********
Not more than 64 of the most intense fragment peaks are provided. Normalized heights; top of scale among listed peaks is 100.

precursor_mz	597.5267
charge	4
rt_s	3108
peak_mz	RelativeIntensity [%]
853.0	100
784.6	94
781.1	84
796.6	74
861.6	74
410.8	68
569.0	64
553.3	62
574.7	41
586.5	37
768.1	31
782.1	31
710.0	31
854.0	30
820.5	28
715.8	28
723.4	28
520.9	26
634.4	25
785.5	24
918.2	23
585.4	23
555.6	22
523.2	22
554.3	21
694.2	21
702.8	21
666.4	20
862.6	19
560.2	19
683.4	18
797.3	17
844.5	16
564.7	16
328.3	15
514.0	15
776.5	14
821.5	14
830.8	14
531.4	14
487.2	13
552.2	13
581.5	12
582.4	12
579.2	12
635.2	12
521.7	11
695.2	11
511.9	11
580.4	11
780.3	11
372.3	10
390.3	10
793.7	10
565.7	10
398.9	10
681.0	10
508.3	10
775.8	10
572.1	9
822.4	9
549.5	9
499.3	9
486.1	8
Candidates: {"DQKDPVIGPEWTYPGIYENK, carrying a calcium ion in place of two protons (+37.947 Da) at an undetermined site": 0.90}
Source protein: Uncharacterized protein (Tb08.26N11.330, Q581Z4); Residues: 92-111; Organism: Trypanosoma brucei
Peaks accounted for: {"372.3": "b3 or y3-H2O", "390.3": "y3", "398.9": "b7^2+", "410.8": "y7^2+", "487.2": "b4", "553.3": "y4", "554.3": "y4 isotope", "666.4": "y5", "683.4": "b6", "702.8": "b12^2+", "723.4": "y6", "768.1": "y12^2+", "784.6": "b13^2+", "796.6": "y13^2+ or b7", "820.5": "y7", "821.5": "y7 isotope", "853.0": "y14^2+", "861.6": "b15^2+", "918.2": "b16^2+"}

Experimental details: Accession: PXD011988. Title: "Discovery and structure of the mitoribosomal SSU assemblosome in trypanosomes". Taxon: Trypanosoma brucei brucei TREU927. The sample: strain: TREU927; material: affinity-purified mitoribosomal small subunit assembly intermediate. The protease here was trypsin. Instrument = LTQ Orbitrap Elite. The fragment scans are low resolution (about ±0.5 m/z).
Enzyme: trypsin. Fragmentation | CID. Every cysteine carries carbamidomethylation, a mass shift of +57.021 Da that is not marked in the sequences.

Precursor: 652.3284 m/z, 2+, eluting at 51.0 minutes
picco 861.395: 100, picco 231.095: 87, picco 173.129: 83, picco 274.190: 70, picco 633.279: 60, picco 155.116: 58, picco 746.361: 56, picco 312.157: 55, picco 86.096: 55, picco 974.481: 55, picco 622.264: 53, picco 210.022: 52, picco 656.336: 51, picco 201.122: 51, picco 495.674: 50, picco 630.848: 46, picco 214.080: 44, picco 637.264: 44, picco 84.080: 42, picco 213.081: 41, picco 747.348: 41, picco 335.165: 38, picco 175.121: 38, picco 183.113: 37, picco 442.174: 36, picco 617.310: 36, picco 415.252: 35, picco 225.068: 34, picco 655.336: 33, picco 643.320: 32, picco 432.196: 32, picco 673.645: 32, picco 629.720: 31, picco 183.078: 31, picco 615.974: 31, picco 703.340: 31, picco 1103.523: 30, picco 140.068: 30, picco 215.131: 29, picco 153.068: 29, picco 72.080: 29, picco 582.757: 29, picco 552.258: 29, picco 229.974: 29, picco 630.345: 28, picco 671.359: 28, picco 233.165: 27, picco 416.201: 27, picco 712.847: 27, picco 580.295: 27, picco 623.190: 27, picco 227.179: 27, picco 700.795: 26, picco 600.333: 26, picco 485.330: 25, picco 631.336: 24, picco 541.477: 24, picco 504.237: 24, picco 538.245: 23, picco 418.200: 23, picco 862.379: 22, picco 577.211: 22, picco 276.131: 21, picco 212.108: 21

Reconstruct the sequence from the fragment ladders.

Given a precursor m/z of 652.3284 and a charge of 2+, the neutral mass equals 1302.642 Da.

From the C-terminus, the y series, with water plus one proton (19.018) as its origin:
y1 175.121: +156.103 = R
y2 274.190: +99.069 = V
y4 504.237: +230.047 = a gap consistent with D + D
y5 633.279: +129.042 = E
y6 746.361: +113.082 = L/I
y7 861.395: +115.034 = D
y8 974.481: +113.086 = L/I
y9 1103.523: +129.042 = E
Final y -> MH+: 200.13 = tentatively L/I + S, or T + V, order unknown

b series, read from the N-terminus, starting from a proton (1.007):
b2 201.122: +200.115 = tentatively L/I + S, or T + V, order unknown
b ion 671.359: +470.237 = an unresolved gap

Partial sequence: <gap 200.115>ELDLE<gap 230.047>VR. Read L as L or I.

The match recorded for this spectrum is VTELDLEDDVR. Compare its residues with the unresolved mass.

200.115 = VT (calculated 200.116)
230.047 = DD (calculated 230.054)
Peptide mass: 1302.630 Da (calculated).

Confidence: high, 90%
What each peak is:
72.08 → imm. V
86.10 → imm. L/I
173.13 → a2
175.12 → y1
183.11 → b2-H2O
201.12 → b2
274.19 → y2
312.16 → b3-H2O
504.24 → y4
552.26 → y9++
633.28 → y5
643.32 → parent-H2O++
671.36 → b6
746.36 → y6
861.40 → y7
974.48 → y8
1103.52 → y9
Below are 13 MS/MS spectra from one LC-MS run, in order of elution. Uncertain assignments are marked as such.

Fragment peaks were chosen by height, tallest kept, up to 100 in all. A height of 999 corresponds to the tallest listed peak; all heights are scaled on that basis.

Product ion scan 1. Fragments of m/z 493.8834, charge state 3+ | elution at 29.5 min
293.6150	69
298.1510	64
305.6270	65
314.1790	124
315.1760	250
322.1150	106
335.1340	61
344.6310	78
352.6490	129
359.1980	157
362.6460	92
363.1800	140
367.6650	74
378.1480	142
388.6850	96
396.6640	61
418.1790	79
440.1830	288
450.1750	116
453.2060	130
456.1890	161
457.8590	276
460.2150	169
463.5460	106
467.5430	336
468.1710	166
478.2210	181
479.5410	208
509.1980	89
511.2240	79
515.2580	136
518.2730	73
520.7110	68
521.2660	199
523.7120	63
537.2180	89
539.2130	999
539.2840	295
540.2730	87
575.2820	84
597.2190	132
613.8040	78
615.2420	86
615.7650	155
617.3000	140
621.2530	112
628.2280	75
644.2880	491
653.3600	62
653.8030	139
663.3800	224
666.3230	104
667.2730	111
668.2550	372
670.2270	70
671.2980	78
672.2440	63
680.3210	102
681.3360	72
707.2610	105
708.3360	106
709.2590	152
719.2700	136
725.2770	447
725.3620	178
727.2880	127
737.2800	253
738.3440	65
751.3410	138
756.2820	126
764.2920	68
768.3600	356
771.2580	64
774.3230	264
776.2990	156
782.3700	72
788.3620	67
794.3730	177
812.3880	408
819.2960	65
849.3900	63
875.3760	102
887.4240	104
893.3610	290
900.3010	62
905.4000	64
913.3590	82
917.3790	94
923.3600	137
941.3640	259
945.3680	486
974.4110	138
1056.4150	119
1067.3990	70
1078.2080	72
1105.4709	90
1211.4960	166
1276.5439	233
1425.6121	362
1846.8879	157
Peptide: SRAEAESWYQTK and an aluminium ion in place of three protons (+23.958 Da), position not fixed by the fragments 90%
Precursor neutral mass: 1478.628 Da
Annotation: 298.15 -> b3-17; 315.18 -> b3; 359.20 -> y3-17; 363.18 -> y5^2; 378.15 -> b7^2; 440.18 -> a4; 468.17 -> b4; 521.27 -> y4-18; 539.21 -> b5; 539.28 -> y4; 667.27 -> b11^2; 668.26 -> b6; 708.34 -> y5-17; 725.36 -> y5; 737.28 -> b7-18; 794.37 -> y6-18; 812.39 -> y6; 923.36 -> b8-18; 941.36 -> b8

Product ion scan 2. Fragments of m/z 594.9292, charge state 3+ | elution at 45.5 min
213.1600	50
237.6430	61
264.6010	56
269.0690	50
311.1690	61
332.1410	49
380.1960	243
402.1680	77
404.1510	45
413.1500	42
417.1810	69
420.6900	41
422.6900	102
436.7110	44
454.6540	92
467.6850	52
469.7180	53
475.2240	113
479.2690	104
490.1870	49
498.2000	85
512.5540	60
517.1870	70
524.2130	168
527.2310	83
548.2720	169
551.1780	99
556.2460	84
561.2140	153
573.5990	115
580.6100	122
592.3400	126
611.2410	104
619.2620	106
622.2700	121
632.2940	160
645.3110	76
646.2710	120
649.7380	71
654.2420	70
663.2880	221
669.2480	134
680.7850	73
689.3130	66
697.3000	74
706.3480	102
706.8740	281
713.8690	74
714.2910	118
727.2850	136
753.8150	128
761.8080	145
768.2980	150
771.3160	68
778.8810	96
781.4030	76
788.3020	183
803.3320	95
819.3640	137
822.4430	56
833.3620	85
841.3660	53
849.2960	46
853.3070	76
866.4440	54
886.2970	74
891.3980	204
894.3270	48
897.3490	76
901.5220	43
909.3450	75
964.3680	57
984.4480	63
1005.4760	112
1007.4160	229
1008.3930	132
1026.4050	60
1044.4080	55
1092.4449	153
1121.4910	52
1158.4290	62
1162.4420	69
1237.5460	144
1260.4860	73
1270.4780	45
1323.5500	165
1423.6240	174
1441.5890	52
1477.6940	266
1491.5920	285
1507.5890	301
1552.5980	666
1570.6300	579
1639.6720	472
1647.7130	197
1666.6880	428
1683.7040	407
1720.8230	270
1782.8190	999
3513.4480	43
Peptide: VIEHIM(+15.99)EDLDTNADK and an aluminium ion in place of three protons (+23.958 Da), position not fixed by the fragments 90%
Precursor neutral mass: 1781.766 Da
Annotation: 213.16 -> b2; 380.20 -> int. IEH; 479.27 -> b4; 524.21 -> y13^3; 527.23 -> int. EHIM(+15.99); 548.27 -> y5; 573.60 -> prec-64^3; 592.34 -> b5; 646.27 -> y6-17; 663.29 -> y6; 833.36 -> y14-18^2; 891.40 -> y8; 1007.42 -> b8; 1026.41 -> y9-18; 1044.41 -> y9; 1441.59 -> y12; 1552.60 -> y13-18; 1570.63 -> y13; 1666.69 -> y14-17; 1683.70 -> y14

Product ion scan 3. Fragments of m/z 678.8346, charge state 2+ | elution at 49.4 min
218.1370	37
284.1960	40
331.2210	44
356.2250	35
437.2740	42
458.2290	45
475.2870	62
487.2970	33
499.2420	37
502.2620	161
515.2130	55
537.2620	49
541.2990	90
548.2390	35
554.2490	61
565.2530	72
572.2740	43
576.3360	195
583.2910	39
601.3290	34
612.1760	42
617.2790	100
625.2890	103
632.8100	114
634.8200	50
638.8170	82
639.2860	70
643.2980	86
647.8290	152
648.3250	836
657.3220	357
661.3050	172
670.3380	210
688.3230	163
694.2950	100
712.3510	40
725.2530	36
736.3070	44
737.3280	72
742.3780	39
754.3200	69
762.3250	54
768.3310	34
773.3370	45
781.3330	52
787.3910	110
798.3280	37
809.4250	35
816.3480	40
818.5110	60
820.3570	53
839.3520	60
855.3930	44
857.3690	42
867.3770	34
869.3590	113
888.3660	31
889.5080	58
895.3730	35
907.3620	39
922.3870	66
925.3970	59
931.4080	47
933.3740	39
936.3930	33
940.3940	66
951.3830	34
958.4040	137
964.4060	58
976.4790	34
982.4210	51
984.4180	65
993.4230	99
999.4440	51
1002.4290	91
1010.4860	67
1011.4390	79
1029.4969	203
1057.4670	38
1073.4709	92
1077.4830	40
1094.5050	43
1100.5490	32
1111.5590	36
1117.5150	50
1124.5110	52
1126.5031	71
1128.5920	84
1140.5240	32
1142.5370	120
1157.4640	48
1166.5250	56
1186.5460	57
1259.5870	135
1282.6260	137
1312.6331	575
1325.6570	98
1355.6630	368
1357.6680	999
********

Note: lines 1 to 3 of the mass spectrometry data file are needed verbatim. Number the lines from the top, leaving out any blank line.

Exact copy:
Not more than 64 of the most intense fragment peaks are provided. Normalized heights; top of scale among listed peaks is 100.

precursor_mz	597.5267
charge	4